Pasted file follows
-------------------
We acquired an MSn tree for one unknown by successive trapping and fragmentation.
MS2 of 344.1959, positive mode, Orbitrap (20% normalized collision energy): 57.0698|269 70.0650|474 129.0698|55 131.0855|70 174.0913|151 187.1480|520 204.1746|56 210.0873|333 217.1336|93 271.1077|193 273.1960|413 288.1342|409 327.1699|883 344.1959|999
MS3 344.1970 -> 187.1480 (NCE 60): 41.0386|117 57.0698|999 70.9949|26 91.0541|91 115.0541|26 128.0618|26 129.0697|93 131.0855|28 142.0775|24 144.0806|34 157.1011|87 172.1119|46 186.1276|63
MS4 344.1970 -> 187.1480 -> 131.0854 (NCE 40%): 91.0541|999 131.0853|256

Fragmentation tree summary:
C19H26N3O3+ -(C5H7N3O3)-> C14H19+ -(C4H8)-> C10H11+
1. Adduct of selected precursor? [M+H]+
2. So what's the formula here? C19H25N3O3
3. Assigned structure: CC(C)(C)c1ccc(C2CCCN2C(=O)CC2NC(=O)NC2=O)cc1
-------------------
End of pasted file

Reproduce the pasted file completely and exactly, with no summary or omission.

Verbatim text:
We acquired an MSn tree for one unknown by successive trapping and fragmentation.
MS2 of 344.1959, positive mode, Orbitrap (20% normalized collision energy): 57.0698|269 70.0650|474 129.0698|55 131.0855|70 174.0913|151 187.1480|520 204.1746|56 210.0873|333 217.1336|93 271.1077|193 273.1960|413 288.1342|409 327.1699|883 344.1959|999
MS3 344.1970 -> 187.1480 (NCE 60): 41.0386|117 57.0698|999 70.9949|26 91.0541|91 115.0541|26 128.0618|26 129.0697|93 131.0855|28 142.0775|24 144.0806|34 157.1011|87 172.1119|46 186.1276|63
MS4 344.1970 -> 187.1480 -> 131.0854 (NCE 40%): 91.0541|999 131.0853|256

Fragmentation tree summary:
C19H26N3O3+ -(C5H7N3O3)-> C14H19+ -(C4H8)-> C10H11+
1. Adduct of selected precursor? [M+H]+
2. So what's the formula here? C19H25N3O3
3. Assigned structure: CC(C)(C)c1ccc(C2CCCN2C(=O)CC2NC(=O)NC2=O)cc1